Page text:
The spectre of scope three: indirect emissions and net-zero ambitions
While most of the world’s diversified miners have established a reduction plan centred around their scope 1 and 2 emission profiles Zachary Skidmore asks why, the majority have yet to set scope 3 targets, which make up much of mining’s overall emissions.
ithin the mining industry, there are three scopes of emissions: scope 1 covers direct emissions from operations, scope 2 covers indirect emissions from power generation, and scope 3 covers all other indirect emissions. Within mining, scope 1 and 2 emissions account for 4%-7% of global greenhouse gas emissions. This rises to 28% of global emissions however when accounting for scope 3, according to January estimates from McKinsey & Co.
Most diversified miners have focused on the reduction of their scope 1 and 2 emissions through various methods. Miners including Glencore, Newmont, BHP, Vale, and Rio Tinto have all committed to carbon neutrality by 2050. However, some laggards, such as Rustic Norilsk Nickel, Southern Copper Corp, and Freeport-McMoran, lack any net-zero target.
Where the major diversified miners most differentiate is in their actions towards scope 3 emissions. Scope three usually accounts for the highest proportion of their carbon footprints, with estimates as high as 95% of total mining emissions. The average of the five largest diversified miners (figure 2) is 26 times their scope 1 and 2 emissions combined.
Despite the difficulties, Glencore and Vale have set precise scope three goals. But they are very much in the minority of miners, especially those invested in iron and steel production. Steel is the most emission-intensive material, accounting for 3,749 million tonnes of carbon dioxide equivalent (MTCO2e) in 2020, compared to 818MTCO2e for aluminium, the second-highest polluter.
For large iron ore producers such as Rio Tinto and BHP, this creates an issue, as the majority of their scope 3 emissions are caused by steel mills in China and East Asia that use metallurgical coal. Their inability to influence these affairs has led these companies to make vague commitments towards focusing on technological advancements and energy efficiency, rather than setting specific target reductions for scope 3 emissions.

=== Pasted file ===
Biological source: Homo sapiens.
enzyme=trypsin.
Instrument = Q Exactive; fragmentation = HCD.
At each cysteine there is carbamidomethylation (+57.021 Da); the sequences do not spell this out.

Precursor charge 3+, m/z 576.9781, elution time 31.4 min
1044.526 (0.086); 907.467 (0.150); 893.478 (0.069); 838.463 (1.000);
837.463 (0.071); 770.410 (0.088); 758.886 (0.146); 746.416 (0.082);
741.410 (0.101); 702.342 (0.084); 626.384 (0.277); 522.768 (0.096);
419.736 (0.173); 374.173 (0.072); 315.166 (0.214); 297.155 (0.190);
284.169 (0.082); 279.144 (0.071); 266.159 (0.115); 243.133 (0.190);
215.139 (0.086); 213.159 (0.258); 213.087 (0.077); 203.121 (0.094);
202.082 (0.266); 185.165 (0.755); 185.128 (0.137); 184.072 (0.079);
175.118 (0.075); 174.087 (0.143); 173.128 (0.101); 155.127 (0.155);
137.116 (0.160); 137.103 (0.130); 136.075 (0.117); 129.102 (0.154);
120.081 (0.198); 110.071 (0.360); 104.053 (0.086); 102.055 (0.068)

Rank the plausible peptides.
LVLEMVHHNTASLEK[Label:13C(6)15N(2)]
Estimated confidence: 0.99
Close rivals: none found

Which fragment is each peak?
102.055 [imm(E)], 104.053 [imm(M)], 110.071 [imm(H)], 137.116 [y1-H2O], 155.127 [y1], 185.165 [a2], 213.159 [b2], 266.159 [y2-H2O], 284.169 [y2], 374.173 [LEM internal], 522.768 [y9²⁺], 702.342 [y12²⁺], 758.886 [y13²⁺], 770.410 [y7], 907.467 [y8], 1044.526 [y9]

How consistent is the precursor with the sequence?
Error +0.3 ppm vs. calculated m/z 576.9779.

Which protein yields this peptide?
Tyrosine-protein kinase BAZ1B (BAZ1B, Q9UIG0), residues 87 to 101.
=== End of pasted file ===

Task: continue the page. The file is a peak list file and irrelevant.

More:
Leaders in scope 3 reduction
Vale is one of the companies that has recognised the importance of reducing its scope 3 emissions. In 2020, Vale’s activities resulted in 491.1MTCO2e, more than 97% of which was attributed to indirect scope 3 emissions. Vale’s CEO has stated in response that, after “an initial estimate, Vale will be able to account for up to 25% of the total scope 3 reduction target through its portfolio, which sets the company apart from global competitors”.
Referencing 2018 as its baseline year, Vale registered 586MTCO2e from their value chain. The company plans to reach 496MTCO2e in 2035, down 90MTCO2e from 2018, equal to Chile’s emissions from energy consumption in the same year. Vale will review the target in 2025 and every five years after that.
The company has committed to a range of actions. Since 2014, Vale has supplied some of the best mixes of high-quality products in the iron ore market, which demand less energy in the steel blast furnace and reduce emissions. In shipping, Vale is committed to the International Maritime Organization’s goal of reducing emissions by 40% by 2030 and absolute emissions by 50% by 2050.
Vale is committed to the International Maritime Organization’s goal of reducing emissions by 40% by 2030 and absolute emissions by 50% by 2050.
Nature-based solutions also play an essential role in this process; today, Vale helps protect more than one million hectares of forestry worldwide and by 2030, it plans to cover another 500,000 through recovery and protection projects.
Glencore is another example of a miner taking the initiative on scope 3. The organisation has projected a 30% reduction in total Scope 3 emissions by 2035. They intend to achieve this by lowering operating emissions; reducing coal production; increasing investment in low-carbon metals such as copper, cobalt, nickel and zinc; and supporting the deployment of low emission technologies.
With its high exposure to copper, nickel, zinc and cobalt, and waning exposure to coal, Glencore will become an attractive partner for a company seeking a big portfolio of “clean” metals, demonstrating its forward-thinking approach towards emission reduction.
The problem with Scope 3
Scope 3 emissions have outsized importance to overall emission reduction. But as they fall out of the company’s direct control, many companies avoid making direct statements on their reduction.
One of the major factors in this avoidance is the carbon intensity of the iron ore industry. Anglo-American, BHP, and Rio Tinto are all big producers of iron ore, with Rio Tinto alone producing 285.9 million metric tons of iron ore in 2020.